In human language several ambiguities cannot be resolved without simultaneously reasoning about an associated context. Often, the context can be best catpured from the visual scene referred by the sentence. If we consider the sentence “I take a photograph of a chimpanzee in my pajamas”, looking at language alone, it is unclear if it is the person or the chimpanzee wearing the pajamas. In this dissertation we focus on the contextual effects on semantics: on the one hand we investigate such contextual effects on a disambiguation task using neural computational simulation; on the other hand we propose a novel context sensitive cognitive account of similarity. Going a little more in detail in our disambiguation task, provided with a sentence, admitting two or more candidate interpretations, and an image that depicts the content of the sentence, it is required to choose the correct interpretation of the sentence depending on the image’s content. Thus we address the problem of selecting the interpretation of an ambiguous sentence matching the content of a given image. This type of inference is frequently called for in human communication that occurs in a visual environment, and is crucial for language acquisition, when much of the linguistic content refers to the visual surroundings of the child [8, 11]. This kind of task is also fundamental to the problem of grounding vision in language, by focusing on phenomena of linguistic ambiguity, which are prevalent in language, but typically overlooked when using language as a medium for expressing understanding of visual content. Due to such ambiguities, a superficially appropriate description of a visual scene may in fact not be sufficient for demonstrating a correct understanding of the relevant visual content. Regarding our new contextual account of similarity, we will suggest that most of the traditional similarity models which have been proposed over the years can converge on a generalized model of similarity in which the context plays a fundamental role in order to overcome all the criticisms raised over the years to each of the traditional similarity models. From the neurocomputational point of view, our models are based on the Eliasmith’s Neural Engineering Network (NEF)  and Nengo1, the python library which serves as an implementation of the NEF. The basic semantic component within NEF is the so- called Semantic Pointer Architecture (SPA) , which determines how the concepts are represented as dymanic neural assemblies.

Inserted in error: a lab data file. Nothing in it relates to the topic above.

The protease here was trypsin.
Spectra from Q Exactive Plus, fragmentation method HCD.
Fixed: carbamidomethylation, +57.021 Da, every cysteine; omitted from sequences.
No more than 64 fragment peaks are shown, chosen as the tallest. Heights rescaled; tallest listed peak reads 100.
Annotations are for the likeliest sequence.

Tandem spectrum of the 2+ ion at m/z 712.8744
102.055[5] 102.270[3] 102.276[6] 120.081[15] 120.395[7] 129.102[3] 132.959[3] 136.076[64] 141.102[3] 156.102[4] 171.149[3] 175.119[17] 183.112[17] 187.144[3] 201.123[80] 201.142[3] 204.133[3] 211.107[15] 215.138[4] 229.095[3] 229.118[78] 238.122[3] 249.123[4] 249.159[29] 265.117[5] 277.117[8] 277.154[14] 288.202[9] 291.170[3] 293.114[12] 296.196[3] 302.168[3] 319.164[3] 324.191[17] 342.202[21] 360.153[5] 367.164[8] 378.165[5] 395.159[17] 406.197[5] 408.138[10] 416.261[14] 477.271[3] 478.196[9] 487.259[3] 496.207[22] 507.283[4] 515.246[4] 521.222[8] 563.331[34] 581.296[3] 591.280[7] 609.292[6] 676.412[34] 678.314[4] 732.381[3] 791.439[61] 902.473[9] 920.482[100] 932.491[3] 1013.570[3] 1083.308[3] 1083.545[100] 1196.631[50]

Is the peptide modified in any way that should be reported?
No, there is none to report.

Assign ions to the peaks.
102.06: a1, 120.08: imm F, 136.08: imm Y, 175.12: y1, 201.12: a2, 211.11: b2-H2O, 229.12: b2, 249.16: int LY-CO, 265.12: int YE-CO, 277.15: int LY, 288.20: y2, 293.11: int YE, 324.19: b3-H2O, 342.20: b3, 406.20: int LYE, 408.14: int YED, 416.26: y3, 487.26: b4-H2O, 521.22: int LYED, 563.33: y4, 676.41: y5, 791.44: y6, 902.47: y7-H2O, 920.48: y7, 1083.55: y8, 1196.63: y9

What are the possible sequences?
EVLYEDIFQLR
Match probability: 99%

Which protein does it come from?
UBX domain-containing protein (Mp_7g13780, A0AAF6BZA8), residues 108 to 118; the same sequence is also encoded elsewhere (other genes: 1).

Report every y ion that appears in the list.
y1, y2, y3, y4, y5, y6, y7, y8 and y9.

|Titolo:||Neural Models of Contextual Semantic Disambiguation|
|Data di pubblicazione:||10-mar-2021|
|Appare nelle tipologie:||Tesi di dottorato|